“Many are speaking of revenge. But never has it been clearer to me than in this moment that people of faith, in virtue of the Gospel and the mission of the Church, are called to be about peace and the transformation of the human heart, beginning with our own. I am not immune to emotions of rage and revenge, but I know that acting on them only precipitates the very violence I pray will be dissipated and overcome.” Bishop Frank Griswold, ESCUSA.
The unspeakable horror of the bombings of the World Trade Centre and the Pentagon on 11 September 2001 rapidly gave way to understandable (but deeply dangerous) calls for revenge and retribution. Now the focus is on inflicting military damage on those nations seen as complicit. The path of war will involve spreading the terror, multiplying the deaths of innocent people, strengthening the hand of violent extremism, alienating moderate Muslim opinion, and perpetuating a Manichean illusion that the world and its nations can straightforwardly be divided into good and bad. (1)
Meanwhile the injustices and grievances which drive relatively powerless people to acts of terror not only continue — they are actively worsened. Witness the recent actions of Israel against Palestinians, under the cover of the attack on the US and in the name of a ‘coalition against terrorism’. All this is highlighted by the misplaced language of a ‘crusade’ under the aegis of ‘infinite justice’: concepts offensive to all the major faith communities in the Middle East.
At this time many are preoccupied with supporting those who grieve and mourn. That is right and proper. Some are trying to handle the levers of power in a context in which the gear-shift towards conflict seems strong and incredibly difficult to mitigate. Yet others are concerned with the wider picture, hoping and acting so that the cycle of violence and destruction might not deepen and widen in the wake of the fury these events have unleashed.
Christians, in particular, have the task of drawing attention to another Way — one that leads to healing, reconciliation, peace, justice and life. Unfortunately it is not an easy way. It is one that proceeds, for those who know this awkward road, via a Cross where hideous violence is absorbed rather than inflicted. At its toughest and seemingly most impossible it is encapsulated in words reported of Jesus by the writer of one of our Gospels:
“But I say to you that hear, ‘Love your enemies, do good to those who hate you,
bless those who curse you, pray for those who abuse you’.” (St Luke 6.27f.)
In a complex and ambiguous world such words speak of another domain — vastly distant, and yet tantalisingly in our midst — which issues in a counter-logic to the lure of revenge and scapegoating. It is to this alternative logic (one of community, common struggle and radical for-giveness in the face of division and violence), that those who dare to identify themselves with the Body of Christ in this world are propelled. The point is not to feed self-righteousness or to deny the inevitable, painful compromises of power, but to focus real attention towards that which makes for new life in the presence of continuing death.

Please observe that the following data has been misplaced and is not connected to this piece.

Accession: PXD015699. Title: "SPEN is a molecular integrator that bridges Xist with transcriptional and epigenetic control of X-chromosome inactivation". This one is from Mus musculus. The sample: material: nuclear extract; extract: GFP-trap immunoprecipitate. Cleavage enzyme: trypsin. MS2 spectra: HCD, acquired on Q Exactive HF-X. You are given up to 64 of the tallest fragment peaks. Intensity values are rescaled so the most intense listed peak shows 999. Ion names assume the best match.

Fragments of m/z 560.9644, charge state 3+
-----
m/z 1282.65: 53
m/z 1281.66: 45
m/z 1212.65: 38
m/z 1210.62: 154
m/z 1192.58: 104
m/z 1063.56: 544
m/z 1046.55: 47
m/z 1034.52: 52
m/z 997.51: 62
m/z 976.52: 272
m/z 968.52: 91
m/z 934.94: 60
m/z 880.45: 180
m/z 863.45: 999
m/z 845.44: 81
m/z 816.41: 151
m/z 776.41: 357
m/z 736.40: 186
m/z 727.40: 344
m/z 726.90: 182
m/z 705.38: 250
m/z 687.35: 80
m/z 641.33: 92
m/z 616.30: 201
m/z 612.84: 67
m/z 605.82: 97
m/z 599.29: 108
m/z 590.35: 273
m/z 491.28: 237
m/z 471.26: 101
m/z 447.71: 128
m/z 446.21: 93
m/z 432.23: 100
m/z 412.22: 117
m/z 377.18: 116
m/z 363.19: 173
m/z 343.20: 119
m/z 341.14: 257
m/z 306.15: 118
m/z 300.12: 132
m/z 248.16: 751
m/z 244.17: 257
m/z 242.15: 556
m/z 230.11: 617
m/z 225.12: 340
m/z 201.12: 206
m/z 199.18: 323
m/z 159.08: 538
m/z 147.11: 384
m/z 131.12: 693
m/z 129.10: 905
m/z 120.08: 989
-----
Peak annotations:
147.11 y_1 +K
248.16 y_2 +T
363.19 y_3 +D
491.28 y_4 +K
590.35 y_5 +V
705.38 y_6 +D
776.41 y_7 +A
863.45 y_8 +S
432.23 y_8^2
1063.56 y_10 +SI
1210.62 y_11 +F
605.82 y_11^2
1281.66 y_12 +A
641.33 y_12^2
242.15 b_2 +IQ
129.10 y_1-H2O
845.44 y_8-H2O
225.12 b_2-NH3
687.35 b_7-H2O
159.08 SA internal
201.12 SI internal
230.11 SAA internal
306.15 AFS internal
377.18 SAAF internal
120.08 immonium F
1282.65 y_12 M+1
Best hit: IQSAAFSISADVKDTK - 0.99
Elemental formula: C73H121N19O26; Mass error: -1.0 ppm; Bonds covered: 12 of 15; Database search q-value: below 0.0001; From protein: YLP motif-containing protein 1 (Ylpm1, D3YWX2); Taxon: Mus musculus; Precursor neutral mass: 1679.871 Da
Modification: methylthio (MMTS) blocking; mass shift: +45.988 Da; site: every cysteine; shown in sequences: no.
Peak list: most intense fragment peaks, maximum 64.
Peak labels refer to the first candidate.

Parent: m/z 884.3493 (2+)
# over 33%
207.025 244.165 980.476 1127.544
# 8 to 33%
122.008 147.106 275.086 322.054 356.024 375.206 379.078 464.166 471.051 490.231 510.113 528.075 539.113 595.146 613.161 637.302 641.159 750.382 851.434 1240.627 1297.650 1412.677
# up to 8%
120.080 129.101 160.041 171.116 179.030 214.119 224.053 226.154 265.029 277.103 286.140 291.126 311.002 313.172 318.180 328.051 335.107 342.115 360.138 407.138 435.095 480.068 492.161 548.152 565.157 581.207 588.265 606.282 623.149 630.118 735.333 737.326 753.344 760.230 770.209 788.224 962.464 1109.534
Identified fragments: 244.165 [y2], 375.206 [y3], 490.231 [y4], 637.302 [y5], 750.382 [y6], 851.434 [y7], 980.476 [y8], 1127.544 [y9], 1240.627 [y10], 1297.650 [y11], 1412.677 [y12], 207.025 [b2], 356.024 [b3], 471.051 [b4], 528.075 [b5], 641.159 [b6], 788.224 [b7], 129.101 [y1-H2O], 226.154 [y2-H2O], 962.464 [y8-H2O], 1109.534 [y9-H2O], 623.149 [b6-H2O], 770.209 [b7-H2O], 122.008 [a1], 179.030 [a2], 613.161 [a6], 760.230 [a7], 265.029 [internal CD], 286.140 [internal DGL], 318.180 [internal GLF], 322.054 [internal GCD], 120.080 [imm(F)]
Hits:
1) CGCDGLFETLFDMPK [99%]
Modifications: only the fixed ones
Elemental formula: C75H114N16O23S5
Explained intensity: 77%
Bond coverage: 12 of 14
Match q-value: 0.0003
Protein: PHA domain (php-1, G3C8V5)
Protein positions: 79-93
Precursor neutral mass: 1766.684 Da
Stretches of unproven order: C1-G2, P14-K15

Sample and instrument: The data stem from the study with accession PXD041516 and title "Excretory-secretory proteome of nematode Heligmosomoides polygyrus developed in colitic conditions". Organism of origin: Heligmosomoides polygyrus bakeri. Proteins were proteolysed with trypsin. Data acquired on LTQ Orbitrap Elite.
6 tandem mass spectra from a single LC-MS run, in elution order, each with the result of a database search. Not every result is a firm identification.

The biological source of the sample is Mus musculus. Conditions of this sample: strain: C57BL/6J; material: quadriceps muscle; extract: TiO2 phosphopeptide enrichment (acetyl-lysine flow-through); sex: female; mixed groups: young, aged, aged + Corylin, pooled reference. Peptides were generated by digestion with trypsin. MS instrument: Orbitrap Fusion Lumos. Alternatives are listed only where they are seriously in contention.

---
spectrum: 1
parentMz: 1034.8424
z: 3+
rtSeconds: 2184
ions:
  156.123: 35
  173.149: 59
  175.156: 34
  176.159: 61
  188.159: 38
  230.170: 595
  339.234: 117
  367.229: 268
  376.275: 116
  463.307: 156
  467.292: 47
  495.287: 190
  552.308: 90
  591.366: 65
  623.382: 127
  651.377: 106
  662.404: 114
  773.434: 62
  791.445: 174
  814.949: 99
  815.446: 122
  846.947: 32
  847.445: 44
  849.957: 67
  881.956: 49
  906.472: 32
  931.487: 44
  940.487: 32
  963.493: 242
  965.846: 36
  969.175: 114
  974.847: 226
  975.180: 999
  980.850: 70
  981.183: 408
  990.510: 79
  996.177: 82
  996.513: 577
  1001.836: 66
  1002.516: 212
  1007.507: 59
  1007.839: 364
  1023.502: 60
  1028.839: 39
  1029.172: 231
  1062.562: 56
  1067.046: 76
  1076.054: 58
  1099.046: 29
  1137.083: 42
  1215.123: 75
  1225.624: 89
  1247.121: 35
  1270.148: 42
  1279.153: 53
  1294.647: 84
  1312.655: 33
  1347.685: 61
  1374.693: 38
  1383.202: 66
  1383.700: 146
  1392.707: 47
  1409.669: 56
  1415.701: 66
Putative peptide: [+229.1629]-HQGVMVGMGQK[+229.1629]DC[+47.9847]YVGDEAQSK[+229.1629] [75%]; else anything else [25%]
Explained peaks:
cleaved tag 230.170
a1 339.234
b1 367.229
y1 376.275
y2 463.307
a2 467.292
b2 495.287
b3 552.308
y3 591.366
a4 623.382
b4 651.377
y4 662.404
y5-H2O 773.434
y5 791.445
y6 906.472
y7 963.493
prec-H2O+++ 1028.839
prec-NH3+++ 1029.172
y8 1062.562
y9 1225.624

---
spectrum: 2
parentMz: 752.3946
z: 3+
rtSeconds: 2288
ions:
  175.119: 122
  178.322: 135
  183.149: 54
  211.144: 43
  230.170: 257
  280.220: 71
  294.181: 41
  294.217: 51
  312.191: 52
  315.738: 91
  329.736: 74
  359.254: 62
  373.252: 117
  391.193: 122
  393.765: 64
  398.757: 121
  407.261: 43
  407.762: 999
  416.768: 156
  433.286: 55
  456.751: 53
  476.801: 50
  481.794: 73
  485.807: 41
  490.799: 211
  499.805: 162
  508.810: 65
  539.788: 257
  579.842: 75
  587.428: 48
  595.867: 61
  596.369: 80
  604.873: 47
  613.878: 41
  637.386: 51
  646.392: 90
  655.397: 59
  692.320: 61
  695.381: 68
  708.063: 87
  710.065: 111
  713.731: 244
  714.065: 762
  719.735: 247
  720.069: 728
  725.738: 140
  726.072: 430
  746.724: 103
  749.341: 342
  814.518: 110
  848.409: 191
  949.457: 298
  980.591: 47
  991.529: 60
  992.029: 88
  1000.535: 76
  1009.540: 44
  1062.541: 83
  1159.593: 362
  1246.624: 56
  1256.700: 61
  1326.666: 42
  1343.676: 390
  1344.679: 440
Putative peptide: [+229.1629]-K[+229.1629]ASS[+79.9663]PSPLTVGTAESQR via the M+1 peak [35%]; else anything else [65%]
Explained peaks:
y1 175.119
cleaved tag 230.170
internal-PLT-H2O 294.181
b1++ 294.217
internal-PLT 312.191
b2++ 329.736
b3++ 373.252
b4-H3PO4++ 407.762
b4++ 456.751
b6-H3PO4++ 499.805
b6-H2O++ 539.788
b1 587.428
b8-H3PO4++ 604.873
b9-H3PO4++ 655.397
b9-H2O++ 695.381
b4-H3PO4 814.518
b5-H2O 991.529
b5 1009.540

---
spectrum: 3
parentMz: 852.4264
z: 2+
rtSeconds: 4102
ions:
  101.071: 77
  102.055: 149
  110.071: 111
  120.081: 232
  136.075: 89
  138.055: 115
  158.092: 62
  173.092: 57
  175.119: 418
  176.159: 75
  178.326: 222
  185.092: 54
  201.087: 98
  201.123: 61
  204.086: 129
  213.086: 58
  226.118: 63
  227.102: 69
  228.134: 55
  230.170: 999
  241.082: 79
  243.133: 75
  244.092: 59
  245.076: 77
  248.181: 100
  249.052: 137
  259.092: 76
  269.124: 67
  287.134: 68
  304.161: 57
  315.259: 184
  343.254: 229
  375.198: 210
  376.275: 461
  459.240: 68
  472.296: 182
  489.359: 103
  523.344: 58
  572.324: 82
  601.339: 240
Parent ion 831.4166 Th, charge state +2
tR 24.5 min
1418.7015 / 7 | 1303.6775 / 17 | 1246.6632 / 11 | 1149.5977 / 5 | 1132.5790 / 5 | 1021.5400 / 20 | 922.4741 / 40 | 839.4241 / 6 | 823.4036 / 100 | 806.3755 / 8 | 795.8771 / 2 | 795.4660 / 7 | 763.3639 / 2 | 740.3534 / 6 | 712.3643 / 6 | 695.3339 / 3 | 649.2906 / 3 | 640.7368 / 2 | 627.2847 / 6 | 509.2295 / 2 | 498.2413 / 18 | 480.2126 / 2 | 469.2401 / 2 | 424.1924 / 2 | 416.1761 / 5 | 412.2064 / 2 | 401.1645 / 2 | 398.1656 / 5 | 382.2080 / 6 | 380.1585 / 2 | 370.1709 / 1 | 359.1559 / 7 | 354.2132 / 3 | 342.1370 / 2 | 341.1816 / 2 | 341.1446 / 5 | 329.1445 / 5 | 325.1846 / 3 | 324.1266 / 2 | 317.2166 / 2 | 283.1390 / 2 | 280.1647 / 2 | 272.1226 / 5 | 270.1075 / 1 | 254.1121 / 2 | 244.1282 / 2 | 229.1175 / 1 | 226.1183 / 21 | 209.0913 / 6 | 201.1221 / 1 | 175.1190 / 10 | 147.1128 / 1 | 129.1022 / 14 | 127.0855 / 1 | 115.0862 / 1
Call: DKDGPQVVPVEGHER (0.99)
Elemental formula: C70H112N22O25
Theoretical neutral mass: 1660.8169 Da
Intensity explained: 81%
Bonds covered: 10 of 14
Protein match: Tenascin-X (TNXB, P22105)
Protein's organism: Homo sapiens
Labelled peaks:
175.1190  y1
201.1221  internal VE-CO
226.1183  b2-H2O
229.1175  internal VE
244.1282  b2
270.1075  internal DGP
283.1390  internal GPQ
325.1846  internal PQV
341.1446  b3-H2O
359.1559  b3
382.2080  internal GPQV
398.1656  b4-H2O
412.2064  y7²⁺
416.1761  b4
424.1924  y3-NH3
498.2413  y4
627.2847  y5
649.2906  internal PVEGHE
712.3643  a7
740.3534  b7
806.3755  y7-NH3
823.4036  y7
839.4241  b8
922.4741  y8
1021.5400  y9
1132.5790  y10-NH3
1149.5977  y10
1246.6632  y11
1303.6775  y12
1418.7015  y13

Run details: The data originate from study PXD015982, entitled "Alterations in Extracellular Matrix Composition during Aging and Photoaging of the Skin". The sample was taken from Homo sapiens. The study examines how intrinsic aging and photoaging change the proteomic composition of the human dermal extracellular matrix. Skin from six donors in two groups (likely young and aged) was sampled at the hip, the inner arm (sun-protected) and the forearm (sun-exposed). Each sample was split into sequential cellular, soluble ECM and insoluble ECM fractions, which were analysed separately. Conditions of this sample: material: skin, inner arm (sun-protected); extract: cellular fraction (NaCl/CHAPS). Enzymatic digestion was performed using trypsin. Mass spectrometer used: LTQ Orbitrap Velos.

In that spirit, and recognising that many who call themselves Christian refuse this perspective (just as many of other or no faith willingly accept it), I am offering here a few resources for those who need to resist the headlong rush into bombing and revenge. Of course it is very difficult to require governements and public institutions to forgo the instruments of power by which they exist, but someone has to point out that there is actually a deep madness in the logic of institutional power which — if unconstrained — will destroy even that which it seeks to save.
A prominent sociologist said in The Guardian newspaper on Friday that the slogan appearing in New York, “An eye for an eye = blindness” (derived from Martin Luther King), is ‘far too simplistic’. In the profoundly compromised and problematic arena of geopolitics that may indeed appear so. But how far is the mentality of revenge determined by careful consideration of causes and consequences? — and how far is it generated by the pretence of might in the face of actual vulnerability? That is a political (not just a personal and moral) question.
An immediate crisis begs an immediate response. But in the longer run we will all be left with hard questions. For the US — how can it renegotiate its place in a world of division and injustice where might is not only far from right but also far from invincible? For people of faith — how can we distinguish and discriminate between religious impulses which lead to life and those which create death? For human communities — how can we take appropriate and measured risks to live together so that we do not die apart?
Simon Barrow, adapted from 18 September 2001.
(1) Perhaps the worst example so far, from Ann Coulter in the New York Post: “We know who the homicidal maniacs are… We should invade their countries, kill their leaders and convert them to Christianity. We weren’t punctillious about locating and punishing only Hitler and his top officers. We carpet-bombed German cities; we killed civilians. That’s war, and this is war.” (Quoted by Andrew Brown, Church Times, 21 September 2001).